“So if you’re in the IGA parking lot and never touch a city street ain’t nothing we can do to you,” Patterson added, “That’s personal property.”
McCaysville Mayor Thomas Seabolt told the concerned citizens that the city would be holding a workshop to discuss the ordinance further: “I have talked to our lawyer, we’re going to have a workshop in a couple of months. We’ll work on something. I don’t know what will come of it, but we’ll have a workshop.”
With some clarification being given as to the rules of the new ordinance, FYN spoke with Police Chief Earley as to whether he would now enforce the ordinance in instances of preachers and missionaries handing out material without a permit, Earley replied, “I’ve not looked into that yet.”
McCaysville, Ga. – The City of McCaysville continues to grow with renovation and innovation taking over the small town. This growth brings about economic opportunity and aesthetic upgrades, but with the good also comes the bad. Simply put, anytime you have more people, you will see a rise in crime.
The City of McCaysville Chief of Police Michael Earley spoke to city council members about the workload of his department and the role that law enforcement is playing in keeping the city safe.
Currently the police department has 16 employees, some of which are full-time and others part-time. Of these employees the city boasts three specialized certified instructors, an arson investigator, a criminal investigator, a hostage negotiator, an FBI (Federal Bureau of Investigation) certified sniper, and a full tactical team.
“Our town, as we know, is undergoing a continual growing cycle,” Earley stated explaining the need for the growth in his department and adding, “which deserve the most professional protection needed to best serve the citizens, business owners, and tourists.”
Last month, May 2019, the McCaysville Police Department responded to 41 dispatch calls, 228 phone calls, 23 walk-ins, and 92 vehicle stops. This resulted in 41 citations being given, 4 arrests being made, and 46 warnings being issued.
The Criminal Investigation Division currently has several open investigations including a case of statutory rape and a case of burglary with warrants expected to be issued soon.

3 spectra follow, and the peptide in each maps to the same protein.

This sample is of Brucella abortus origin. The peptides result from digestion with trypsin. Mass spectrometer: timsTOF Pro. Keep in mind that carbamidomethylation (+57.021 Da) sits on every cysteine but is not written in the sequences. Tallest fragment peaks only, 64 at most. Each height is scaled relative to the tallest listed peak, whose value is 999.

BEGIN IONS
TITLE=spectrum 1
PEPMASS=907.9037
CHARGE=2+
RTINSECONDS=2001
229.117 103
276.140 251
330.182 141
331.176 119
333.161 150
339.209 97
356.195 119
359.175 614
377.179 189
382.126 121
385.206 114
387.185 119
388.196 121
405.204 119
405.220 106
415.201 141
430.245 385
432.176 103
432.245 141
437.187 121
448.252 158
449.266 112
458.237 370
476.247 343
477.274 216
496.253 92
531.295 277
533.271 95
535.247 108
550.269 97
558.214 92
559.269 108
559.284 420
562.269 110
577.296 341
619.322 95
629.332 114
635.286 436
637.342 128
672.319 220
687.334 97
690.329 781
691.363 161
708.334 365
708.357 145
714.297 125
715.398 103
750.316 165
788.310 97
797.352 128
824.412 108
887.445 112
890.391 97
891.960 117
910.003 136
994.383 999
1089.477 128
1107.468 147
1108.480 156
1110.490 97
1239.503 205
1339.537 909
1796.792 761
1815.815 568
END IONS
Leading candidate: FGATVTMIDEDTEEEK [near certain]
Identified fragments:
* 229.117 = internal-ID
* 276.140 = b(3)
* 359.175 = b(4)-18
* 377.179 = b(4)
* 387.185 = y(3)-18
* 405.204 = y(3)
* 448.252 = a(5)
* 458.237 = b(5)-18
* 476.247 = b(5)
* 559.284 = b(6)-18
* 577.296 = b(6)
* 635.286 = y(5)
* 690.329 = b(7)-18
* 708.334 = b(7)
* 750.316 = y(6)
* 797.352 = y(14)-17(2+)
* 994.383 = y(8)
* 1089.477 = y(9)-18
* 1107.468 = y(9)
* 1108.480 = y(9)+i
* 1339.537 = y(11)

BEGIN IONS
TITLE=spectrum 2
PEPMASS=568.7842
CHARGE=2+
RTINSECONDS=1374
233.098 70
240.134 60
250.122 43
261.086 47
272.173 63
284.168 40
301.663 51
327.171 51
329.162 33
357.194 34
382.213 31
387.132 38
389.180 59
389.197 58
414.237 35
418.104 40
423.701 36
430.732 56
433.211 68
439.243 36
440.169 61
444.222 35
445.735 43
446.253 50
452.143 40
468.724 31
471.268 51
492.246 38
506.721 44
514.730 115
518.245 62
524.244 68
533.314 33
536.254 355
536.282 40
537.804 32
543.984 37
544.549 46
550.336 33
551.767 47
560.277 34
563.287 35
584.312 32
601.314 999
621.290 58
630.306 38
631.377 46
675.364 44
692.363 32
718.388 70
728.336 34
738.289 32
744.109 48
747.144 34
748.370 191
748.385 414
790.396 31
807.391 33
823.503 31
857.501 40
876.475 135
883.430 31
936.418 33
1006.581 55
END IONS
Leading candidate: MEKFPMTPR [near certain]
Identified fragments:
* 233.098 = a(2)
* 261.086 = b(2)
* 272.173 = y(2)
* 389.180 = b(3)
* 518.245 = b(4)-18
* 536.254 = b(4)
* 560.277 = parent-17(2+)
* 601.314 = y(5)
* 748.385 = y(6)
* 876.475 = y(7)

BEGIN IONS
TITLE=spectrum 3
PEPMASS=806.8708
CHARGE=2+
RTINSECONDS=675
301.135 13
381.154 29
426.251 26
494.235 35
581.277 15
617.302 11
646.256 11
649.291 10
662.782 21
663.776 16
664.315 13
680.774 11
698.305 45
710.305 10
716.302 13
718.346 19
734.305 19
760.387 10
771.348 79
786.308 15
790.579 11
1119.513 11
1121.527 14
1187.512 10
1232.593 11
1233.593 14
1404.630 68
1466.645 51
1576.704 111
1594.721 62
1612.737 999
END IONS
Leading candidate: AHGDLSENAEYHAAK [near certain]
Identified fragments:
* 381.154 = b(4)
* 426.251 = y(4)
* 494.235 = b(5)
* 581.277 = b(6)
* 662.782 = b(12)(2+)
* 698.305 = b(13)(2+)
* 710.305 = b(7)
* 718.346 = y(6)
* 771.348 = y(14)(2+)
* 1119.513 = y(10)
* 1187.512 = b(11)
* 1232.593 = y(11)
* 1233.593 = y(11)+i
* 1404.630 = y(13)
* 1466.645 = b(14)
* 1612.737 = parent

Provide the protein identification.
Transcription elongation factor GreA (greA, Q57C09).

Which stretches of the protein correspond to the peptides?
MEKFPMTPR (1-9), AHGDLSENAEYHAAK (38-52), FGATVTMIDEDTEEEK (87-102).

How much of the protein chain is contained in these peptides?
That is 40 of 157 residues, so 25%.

Earley also made mention to a drug related case, “We are actively pursuing a drug investigation with acid / heroin.”
Appointed to Chief of Police on March 16, 2016, Earley gave the stats for the department since his time in that position: “Since my appointment, we have made 100 misdemeanor arrests, 40 felony arrests, and of that number 56 were drug arrests.”
The department, also since that Earley’s appointment, has issued 654 uniform citations and currently have 14 active investigations and 28 active pending warrants.
“Last year alone our department answered 1660 for services from the Fannin County 911 center,” Earley spoke highly of his staff’s work.
Earley compared these numbers to the statistics of previous years. In 2015 only 11 arrests were made for the entire year, and the previous year of 2014 only saw three arrests.
“I appreciate everything you all have done for me and helping me bring the police department where it needs to be. I feel very confident in what we have as a police department now,” Earley addressed the McCaysville City Council for their role in making the department “a professional law enforcement agency”.
Council member Sue Beaver replied to Earley, “Speaking on behalf of the council, thank you. You do a great job for us.”